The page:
Employers should be aware that from today, they are no longer able to issue notification of compulsory retirement to employees when they reach the age 65. In a decision made some months ago, the Default Retirement Age (DRA) is to be phased out and after the 1st October 2011, it will be unlawful to force employees to retire simply because they are 65.
The last day employees can be compulsorily retired using the Default Retirement Age will be 30 September 2011. This means that the last day to provide the six months’ notice required under the law was 30 March 2011.
This move has been seen as favouring employees, who will have the freedom to work longer and choose their own retirement age. However, employers may also be able to benefit from the skills and experience of older employees.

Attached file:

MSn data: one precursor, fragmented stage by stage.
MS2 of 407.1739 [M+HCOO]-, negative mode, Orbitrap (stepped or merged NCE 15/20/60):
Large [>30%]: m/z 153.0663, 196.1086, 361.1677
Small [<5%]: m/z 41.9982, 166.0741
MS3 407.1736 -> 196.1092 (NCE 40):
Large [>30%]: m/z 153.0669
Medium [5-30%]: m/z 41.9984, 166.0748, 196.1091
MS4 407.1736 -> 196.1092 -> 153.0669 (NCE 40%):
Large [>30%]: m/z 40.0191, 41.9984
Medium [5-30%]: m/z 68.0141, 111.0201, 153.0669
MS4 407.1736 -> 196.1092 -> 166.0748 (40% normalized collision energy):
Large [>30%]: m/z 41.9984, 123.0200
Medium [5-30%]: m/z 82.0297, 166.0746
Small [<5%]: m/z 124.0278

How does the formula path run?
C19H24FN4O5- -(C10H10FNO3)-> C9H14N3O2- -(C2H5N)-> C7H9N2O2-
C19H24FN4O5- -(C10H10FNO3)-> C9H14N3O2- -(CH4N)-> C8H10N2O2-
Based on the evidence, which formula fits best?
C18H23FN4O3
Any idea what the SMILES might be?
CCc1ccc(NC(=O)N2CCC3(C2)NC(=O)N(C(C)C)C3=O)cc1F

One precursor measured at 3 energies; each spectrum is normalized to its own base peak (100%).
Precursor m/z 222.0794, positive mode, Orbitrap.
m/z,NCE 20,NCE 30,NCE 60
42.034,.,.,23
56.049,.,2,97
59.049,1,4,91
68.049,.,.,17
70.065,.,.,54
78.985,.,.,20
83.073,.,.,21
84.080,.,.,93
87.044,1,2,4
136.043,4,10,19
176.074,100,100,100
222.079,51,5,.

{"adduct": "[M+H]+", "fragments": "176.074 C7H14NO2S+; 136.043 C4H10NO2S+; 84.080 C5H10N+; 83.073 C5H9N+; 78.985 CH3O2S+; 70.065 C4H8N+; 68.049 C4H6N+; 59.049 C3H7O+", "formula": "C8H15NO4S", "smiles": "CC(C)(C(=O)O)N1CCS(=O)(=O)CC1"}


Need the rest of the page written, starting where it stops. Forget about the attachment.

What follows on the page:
It should be noted that employers can still fairly dismiss employees by adopting the proper process and having a fair reason. Employers should be aware that if they cannot prove to have followed a fair procedure, a claim could potentially be brought against them for age discrimination under the Equality Act 2010.
Although there is no draft legislation yet, it would appear that employers may still be able to operate compulsory retirement ages, provided they can be justified under normal discrimination law principles.
For advice on the changes in employment law in relation to the default retirement age, or any other employment law issue, please don’t hesitate to contact me.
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